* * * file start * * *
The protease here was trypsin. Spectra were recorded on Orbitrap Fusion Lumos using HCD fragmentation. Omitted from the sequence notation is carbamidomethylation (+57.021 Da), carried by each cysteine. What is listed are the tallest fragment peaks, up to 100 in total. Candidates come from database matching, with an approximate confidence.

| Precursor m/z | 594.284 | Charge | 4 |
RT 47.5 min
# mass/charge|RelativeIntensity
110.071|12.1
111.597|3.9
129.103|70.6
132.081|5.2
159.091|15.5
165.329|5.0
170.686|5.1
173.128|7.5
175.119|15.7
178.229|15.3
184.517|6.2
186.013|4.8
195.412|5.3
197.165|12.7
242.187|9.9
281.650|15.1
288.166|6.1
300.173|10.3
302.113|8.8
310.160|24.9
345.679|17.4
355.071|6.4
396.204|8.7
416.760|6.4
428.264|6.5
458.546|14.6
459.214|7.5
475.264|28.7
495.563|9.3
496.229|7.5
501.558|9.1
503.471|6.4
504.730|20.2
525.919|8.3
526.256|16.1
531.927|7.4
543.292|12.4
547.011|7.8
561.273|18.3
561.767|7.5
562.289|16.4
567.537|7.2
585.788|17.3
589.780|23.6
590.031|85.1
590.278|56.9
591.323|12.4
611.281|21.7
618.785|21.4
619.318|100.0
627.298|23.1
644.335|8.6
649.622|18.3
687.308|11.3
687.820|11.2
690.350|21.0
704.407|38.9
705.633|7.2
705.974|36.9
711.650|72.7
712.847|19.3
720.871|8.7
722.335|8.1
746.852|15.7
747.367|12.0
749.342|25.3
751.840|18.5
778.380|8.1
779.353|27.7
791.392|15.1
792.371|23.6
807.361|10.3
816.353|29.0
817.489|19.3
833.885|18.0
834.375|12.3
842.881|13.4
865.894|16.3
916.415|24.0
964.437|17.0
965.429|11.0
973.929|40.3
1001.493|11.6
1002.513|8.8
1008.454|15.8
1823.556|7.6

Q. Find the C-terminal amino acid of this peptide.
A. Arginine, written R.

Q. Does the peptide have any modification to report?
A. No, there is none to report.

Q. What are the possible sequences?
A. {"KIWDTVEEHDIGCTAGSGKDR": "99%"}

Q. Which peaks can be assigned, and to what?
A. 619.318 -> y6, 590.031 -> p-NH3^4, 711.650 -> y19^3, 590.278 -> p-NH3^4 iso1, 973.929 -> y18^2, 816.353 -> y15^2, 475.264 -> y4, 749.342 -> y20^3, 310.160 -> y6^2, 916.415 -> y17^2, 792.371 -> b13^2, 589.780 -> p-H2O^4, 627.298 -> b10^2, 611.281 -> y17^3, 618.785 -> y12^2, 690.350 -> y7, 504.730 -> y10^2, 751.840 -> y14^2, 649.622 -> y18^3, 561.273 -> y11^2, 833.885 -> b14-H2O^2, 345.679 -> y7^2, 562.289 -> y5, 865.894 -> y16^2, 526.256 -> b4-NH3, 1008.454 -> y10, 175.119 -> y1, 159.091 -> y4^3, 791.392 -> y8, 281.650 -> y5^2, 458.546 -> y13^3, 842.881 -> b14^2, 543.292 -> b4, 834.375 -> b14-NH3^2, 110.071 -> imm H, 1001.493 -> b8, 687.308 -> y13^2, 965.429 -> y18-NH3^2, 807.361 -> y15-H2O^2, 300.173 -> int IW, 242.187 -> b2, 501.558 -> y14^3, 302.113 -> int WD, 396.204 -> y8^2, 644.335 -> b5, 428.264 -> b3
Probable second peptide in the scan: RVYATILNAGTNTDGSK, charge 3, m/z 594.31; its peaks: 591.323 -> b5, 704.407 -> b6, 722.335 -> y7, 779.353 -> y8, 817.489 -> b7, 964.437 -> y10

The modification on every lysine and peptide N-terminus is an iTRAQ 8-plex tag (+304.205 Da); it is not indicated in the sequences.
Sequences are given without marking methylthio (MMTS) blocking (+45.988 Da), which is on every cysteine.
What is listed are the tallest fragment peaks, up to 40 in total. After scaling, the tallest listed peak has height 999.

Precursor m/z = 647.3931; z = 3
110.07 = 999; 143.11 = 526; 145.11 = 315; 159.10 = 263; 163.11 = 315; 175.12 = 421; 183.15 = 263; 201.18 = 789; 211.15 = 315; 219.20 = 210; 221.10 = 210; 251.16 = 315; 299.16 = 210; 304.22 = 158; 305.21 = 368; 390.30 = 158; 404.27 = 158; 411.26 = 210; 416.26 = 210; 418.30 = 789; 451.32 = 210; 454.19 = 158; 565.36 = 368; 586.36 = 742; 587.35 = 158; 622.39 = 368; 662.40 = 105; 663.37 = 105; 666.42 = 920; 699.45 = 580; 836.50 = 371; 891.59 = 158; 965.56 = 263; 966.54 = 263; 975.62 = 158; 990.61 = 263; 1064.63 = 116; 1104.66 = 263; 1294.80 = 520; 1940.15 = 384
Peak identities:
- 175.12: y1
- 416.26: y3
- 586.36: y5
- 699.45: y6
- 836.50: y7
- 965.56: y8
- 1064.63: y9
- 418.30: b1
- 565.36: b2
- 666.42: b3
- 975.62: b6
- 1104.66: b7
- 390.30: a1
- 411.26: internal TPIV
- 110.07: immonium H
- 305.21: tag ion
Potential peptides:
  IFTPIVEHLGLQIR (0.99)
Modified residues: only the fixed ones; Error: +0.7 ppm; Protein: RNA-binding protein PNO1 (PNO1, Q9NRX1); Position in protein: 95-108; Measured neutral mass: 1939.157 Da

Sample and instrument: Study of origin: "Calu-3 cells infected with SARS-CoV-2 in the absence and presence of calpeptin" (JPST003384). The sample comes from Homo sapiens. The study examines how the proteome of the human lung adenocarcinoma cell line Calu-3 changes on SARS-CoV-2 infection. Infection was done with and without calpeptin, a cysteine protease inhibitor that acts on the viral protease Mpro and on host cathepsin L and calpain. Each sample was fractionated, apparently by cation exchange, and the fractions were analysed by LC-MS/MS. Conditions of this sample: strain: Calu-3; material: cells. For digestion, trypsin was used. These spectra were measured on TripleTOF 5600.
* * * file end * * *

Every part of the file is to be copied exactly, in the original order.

The protease here was trypsin. Spectra were recorded on Orbitrap Fusion Lumos using HCD fragmentation. Omitted from the sequence notation is carbamidomethylation (+57.021 Da), carried by each cysteine. What is listed are the tallest fragment peaks, up to 100 in total. Candidates come from database matching, with an approximate confidence.

| Precursor m/z | 594.284 | Charge | 4 |
RT 47.5 min
# mass/charge|RelativeIntensity
110.071|12.1
111.597|3.9
129.103|70.6
132.081|5.2
159.091|15.5
165.329|5.0
170.686|5.1
173.128|7.5
175.119|15.7
178.229|15.3
184.517|6.2
186.013|4.8
195.412|5.3
197.165|12.7
242.187|9.9
281.650|15.1
288.166|6.1
300.173|10.3
302.113|8.8
310.160|24.9
345.679|17.4
355.071|6.4
396.204|8.7
416.760|6.4
428.264|6.5
458.546|14.6
459.214|7.5
475.264|28.7
495.563|9.3
496.229|7.5
501.558|9.1
503.471|6.4
504.730|20.2
525.919|8.3
526.256|16.1
531.927|7.4
543.292|12.4
547.011|7.8
561.273|18.3
561.767|7.5
562.289|16.4
567.537|7.2
585.788|17.3
589.780|23.6
590.031|85.1
590.278|56.9
591.323|12.4
611.281|21.7
618.785|21.4
619.318|100.0
627.298|23.1
644.335|8.6
649.622|18.3
687.308|11.3
687.820|11.2
690.350|21.0
704.407|38.9
705.633|7.2
705.974|36.9
711.650|72.7
712.847|19.3
720.871|8.7
722.335|8.1
746.852|15.7
747.367|12.0
749.342|25.3
751.840|18.5
778.380|8.1
779.353|27.7
791.392|15.1
792.371|23.6
807.361|10.3
816.353|29.0
817.489|19.3
833.885|18.0
834.375|12.3
842.881|13.4
865.894|16.3
916.415|24.0
964.437|17.0
965.429|11.0
973.929|40.3
1001.493|11.6
1002.513|8.8
1008.454|15.8
1823.556|7.6

Q. Find the C-terminal amino acid of this peptide.
A. Arginine, written R.

Q. Does the peptide have any modification to report?
A. No, there is none to report.

Q. What are the possible sequences?
A. {"KIWDTVEEHDIGCTAGSGKDR": "99%"}

Q. Which peaks can be assigned, and to what?
A. 619.318 -> y6, 590.031 -> p-NH3^4, 711.650 -> y19^3, 590.278 -> p-NH3^4 iso1, 973.929 -> y18^2, 816.353 -> y15^2, 475.264 -> y4, 749.342 -> y20^3, 310.160 -> y6^2, 916.415 -> y17^2, 792.371 -> b13^2, 589.780 -> p-H2O^4, 627.298 -> b10^2, 611.281 -> y17^3, 618.785 -> y12^2, 690.350 -> y7, 504.730 -> y10^2, 751.840 -> y14^2, 649.622 -> y18^3, 561.273 -> y11^2, 833.885 -> b14-H2O^2, 345.679 -> y7^2, 562.289 -> y5, 865.894 -> y16^2, 526.256 -> b4-NH3, 1008.454 -> y10, 175.119 -> y1, 159.091 -> y4^3, 791.392 -> y8, 281.650 -> y5^2, 458.546 -> y13^3, 842.881 -> b14^2, 543.292 -> b4, 834.375 -> b14-NH3^2, 110.071 -> imm H, 1001.493 -> b8, 687.308 -> y13^2, 965.429 -> y18-NH3^2, 807.361 -> y15-H2O^2, 300.173 -> int IW, 242.187 -> b2, 501.558 -> y14^3, 302.113 -> int WD, 396.204 -> y8^2, 644.335 -> b5, 428.264 -> b3
Probable second peptide in the scan: RVYATILNAGTNTDGSK, charge 3, m/z 594.31; its peaks: 591.323 -> b5, 704.407 -> b6, 722.335 -> y7, 779.353 -> y8, 817.489 -> b7, 964.437 -> y10

The modification on every lysine and peptide N-terminus is an iTRAQ 8-plex tag (+304.205 Da); it is not indicated in the sequences.
Sequences are given without marking methylthio (MMTS) blocking (+45.988 Da), which is on every cysteine.
What is listed are the tallest fragment peaks, up to 40 in total. After scaling, the tallest listed peak has height 999.

Precursor m/z = 647.3931; z = 3
110.07 = 999; 143.11 = 526; 145.11 = 315; 159.10 = 263; 163.11 = 315; 175.12 = 421; 183.15 = 263; 201.18 = 789; 211.15 = 315; 219.20 = 210; 221.10 = 210; 251.16 = 315; 299.16 = 210; 304.22 = 158; 305.21 = 368; 390.30 = 158; 404.27 = 158; 411.26 = 210; 416.26 = 210; 418.30 = 789; 451.32 = 210; 454.19 = 158; 565.36 = 368; 586.36 = 742; 587.35 = 158; 622.39 = 368; 662.40 = 105; 663.37 = 105; 666.42 = 920; 699.45 = 580; 836.50 = 371; 891.59 = 158; 965.56 = 263; 966.54 = 263; 975.62 = 158; 990.61 = 263; 1064.63 = 116; 1104.66 = 263; 1294.80 = 520; 1940.15 = 384
Peak identities:
- 175.12: y1
- 416.26: y3
- 586.36: y5
- 699.45: y6
- 836.50: y7
- 965.56: y8
- 1064.63: y9
- 418.30: b1
- 565.36: b2
- 666.42: b3
- 975.62: b6
- 1104.66: b7
- 390.30: a1
- 411.26: internal TPIV
- 110.07: immonium H
- 305.21: tag ion
Potential peptides:
  IFTPIVEHLGLQIR (0.99)
Modified residues: only the fixed ones; Error: +0.7 ppm; Protein: RNA-binding protein PNO1 (PNO1, Q9NRX1); Position in protein: 95-108; Measured neutral mass: 1939.157 Da

Sample and instrument: Study of origin: "Calu-3 cells infected with SARS-CoV-2 in the absence and presence of calpeptin" (JPST003384). The sample comes from Homo sapiens. The study examines how the proteome of the human lung adenocarcinoma cell line Calu-3 changes on SARS-CoV-2 infection. Infection was done with and without calpeptin, a cysteine protease inhibitor that acts on the viral protease Mpro and on host cathepsin L and calpain. Each sample was fractionated, apparently by cation exchange, and the fractions were analysed by LC-MS/MS. Conditions of this sample: strain: Calu-3; material: cells. For digestion, trypsin was used. These spectra were measured on TripleTOF 5600.